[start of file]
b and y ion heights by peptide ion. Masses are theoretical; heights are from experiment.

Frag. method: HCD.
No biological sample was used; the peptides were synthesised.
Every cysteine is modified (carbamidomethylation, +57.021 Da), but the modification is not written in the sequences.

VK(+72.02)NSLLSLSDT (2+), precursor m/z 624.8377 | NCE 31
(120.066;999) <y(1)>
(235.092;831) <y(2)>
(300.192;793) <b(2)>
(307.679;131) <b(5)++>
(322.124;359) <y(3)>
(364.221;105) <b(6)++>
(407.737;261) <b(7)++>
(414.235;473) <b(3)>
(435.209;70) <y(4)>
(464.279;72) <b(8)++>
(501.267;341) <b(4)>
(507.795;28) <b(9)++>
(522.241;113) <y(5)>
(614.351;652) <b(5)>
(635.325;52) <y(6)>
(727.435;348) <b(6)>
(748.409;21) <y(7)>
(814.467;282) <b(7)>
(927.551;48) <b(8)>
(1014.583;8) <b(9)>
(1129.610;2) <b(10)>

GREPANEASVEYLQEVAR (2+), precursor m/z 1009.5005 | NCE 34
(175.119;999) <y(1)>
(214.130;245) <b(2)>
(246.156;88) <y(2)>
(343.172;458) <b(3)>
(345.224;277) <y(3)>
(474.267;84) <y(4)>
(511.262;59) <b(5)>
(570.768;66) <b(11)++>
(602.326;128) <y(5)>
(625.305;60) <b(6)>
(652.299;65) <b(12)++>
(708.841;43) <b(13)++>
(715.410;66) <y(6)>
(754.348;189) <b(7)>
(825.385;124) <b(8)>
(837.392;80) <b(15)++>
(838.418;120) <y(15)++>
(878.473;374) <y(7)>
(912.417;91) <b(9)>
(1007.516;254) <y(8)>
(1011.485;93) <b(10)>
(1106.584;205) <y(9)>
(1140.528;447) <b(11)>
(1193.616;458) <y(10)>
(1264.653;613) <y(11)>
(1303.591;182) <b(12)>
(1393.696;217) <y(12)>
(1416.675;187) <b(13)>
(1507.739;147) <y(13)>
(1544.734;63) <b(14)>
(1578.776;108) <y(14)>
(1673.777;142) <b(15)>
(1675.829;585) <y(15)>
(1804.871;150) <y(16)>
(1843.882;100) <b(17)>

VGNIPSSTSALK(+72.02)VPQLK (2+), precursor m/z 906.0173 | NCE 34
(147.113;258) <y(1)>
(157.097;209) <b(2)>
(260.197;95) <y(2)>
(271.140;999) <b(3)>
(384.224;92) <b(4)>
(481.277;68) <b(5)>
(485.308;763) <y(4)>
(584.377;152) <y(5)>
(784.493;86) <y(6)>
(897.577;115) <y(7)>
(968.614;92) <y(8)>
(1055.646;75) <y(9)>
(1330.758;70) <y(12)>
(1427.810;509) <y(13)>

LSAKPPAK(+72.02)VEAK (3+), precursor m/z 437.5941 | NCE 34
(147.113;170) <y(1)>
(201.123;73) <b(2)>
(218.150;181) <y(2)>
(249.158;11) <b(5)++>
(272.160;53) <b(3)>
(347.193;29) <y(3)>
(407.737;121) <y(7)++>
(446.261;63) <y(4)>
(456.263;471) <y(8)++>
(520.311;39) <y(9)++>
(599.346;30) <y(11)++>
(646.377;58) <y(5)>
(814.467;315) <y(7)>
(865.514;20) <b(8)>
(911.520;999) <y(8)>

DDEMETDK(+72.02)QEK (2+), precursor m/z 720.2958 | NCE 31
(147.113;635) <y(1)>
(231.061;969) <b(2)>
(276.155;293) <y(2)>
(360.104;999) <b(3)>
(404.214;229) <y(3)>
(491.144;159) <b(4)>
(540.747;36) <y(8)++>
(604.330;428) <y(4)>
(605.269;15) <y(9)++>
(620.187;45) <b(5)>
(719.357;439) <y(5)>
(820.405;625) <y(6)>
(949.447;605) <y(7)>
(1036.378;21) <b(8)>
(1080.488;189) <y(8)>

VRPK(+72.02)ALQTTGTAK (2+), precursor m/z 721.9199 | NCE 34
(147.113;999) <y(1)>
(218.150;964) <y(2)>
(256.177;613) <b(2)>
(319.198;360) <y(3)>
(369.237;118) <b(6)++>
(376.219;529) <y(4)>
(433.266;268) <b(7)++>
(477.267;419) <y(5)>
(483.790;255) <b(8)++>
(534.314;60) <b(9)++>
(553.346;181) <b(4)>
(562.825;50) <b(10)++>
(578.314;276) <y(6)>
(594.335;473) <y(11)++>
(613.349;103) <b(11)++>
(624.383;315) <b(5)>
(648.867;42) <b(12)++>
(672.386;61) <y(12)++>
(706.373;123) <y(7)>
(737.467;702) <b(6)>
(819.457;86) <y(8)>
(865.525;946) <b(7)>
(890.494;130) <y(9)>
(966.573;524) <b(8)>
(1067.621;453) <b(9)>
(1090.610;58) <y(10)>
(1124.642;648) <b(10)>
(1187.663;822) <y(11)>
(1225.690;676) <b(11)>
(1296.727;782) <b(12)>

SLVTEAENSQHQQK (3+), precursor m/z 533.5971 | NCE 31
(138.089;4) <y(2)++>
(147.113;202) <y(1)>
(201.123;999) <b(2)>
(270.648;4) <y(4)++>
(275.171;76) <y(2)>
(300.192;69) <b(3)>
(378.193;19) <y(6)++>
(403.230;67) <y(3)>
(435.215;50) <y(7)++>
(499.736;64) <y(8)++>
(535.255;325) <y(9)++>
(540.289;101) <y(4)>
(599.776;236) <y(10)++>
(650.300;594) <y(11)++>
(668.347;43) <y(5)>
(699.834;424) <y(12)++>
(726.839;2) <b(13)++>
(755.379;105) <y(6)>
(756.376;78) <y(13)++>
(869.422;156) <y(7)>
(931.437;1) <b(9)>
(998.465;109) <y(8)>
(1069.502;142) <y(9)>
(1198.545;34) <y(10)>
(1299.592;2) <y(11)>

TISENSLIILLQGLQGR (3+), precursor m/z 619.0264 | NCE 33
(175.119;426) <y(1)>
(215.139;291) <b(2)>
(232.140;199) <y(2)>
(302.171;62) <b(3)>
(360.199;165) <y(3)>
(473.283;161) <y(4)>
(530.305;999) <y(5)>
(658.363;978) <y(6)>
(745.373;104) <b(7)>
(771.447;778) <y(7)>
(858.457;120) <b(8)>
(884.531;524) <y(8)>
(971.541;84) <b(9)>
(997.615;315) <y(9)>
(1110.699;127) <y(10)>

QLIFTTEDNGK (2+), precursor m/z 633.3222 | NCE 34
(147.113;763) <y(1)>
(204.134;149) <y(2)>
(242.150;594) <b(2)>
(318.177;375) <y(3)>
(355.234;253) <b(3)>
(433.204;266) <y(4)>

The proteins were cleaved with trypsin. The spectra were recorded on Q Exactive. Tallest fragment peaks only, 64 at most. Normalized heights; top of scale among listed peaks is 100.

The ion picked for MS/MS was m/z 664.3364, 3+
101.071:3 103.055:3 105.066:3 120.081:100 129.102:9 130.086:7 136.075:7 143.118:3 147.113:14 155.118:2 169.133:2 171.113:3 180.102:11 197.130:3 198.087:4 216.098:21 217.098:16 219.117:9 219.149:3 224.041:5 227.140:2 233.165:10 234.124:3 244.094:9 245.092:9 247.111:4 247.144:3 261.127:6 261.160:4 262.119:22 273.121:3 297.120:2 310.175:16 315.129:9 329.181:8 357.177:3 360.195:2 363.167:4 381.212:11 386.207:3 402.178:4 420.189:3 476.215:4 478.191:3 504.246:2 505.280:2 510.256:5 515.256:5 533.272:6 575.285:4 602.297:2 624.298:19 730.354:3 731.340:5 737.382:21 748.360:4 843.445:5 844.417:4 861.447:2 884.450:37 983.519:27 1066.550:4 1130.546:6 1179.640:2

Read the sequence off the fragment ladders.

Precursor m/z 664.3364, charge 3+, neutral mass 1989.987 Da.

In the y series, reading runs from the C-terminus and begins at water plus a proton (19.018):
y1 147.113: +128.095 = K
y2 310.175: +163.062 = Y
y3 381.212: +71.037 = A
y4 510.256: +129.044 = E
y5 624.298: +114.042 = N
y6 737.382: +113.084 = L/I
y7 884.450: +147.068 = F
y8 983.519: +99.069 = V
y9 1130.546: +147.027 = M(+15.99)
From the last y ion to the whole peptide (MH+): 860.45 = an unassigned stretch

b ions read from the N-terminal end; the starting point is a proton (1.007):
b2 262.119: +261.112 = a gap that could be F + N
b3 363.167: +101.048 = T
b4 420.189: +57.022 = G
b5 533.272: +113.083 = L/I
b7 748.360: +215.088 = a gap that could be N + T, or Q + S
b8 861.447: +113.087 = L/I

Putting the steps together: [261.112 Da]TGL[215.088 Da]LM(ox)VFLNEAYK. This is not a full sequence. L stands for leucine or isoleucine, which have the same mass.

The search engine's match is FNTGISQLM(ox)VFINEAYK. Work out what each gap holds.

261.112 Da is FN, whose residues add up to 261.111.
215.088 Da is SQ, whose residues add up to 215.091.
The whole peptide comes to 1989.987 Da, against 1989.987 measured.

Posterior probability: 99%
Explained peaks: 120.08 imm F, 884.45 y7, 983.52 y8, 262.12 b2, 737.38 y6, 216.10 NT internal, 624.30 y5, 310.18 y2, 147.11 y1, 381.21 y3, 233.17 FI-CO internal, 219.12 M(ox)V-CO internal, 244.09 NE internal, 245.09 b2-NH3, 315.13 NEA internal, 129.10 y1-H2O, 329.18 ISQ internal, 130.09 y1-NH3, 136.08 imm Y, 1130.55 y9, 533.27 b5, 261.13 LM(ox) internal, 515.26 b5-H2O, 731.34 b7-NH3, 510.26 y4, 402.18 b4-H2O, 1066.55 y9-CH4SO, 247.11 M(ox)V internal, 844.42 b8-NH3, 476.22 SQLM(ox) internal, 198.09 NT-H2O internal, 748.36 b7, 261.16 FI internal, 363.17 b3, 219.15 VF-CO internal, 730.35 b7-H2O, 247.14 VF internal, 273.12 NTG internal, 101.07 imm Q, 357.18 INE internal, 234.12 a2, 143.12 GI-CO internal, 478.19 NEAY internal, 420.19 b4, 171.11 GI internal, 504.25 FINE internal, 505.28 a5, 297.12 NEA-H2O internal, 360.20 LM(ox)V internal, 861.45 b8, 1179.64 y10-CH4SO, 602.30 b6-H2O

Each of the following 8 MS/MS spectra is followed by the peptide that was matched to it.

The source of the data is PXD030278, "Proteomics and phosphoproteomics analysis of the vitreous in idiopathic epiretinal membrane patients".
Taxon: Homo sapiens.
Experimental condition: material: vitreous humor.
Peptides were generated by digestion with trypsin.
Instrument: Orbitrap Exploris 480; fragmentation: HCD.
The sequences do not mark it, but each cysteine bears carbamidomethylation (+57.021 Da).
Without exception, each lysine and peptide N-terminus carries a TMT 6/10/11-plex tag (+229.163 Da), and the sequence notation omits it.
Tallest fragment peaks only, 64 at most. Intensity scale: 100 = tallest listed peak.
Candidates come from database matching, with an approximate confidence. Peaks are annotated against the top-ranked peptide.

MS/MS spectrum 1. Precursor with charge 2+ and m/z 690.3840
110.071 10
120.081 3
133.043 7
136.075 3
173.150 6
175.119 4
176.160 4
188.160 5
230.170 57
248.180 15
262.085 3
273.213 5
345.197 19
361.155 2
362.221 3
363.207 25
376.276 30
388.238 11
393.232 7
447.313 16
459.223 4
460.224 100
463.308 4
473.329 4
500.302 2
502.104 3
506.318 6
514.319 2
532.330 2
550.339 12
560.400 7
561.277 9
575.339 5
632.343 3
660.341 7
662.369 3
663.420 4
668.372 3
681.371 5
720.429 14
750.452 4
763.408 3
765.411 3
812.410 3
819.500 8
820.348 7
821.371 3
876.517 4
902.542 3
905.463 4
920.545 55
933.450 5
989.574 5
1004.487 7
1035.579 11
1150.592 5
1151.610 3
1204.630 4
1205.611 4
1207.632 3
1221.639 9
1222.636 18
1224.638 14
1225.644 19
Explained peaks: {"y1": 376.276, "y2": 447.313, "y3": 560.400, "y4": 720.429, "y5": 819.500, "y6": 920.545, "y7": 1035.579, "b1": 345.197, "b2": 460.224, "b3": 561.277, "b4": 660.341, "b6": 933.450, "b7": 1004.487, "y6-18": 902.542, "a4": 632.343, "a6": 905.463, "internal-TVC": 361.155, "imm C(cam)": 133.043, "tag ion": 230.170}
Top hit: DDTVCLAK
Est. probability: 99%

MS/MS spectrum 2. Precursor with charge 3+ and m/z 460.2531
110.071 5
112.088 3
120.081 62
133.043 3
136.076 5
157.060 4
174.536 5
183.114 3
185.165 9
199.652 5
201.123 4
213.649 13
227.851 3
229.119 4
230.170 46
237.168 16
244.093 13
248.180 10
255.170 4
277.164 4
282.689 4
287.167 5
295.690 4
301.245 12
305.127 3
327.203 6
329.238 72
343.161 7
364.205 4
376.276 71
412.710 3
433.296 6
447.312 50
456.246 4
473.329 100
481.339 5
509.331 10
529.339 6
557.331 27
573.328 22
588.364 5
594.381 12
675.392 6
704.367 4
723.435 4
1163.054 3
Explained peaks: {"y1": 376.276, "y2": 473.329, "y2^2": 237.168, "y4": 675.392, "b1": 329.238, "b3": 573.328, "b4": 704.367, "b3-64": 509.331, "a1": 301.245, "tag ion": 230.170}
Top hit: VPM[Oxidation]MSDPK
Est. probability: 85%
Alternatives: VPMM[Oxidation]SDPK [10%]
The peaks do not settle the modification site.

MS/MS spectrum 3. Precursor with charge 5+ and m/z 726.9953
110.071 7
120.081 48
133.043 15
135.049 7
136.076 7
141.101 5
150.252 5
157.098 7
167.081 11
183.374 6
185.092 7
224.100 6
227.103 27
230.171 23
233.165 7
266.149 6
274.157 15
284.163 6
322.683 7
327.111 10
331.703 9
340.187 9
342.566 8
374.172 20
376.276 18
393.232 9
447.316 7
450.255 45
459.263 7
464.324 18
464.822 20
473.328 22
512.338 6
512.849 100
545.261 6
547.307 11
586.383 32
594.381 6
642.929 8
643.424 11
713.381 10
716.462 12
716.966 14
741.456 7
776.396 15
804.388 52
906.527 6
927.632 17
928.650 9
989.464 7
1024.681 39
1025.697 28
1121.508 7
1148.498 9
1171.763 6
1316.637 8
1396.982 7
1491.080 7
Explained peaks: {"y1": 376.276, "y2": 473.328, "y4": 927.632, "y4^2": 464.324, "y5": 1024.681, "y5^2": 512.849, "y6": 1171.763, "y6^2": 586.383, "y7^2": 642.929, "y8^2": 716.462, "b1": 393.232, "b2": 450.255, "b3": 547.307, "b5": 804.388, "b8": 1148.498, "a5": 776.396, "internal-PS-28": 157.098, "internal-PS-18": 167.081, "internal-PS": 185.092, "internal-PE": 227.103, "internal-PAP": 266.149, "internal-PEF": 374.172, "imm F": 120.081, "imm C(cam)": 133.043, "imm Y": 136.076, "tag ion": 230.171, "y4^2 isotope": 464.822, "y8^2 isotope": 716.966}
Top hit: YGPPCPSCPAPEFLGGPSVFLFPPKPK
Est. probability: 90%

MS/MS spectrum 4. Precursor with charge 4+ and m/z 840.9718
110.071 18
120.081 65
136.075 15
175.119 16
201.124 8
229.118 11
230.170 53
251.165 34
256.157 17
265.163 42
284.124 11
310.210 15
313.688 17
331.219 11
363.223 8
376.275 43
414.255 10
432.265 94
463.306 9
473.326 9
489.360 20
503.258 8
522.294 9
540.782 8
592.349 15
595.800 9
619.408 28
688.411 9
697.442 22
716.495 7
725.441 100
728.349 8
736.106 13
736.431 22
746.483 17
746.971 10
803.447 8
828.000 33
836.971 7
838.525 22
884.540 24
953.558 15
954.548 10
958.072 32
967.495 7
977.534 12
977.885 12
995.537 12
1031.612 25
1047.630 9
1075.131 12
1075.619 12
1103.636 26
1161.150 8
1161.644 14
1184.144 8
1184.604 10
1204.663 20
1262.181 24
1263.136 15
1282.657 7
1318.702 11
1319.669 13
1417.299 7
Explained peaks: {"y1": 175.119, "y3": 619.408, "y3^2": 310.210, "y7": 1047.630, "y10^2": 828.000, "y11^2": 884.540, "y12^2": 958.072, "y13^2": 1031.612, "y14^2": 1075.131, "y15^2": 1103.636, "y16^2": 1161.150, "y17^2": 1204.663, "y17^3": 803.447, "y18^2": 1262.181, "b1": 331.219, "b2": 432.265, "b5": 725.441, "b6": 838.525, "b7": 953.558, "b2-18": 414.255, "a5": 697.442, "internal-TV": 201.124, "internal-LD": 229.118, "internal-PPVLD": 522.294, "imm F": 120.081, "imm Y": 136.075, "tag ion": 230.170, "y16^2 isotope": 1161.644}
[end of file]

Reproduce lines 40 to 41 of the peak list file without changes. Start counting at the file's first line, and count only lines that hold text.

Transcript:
(715.410;66) <y(6)>
(754.348;189) <b(7)>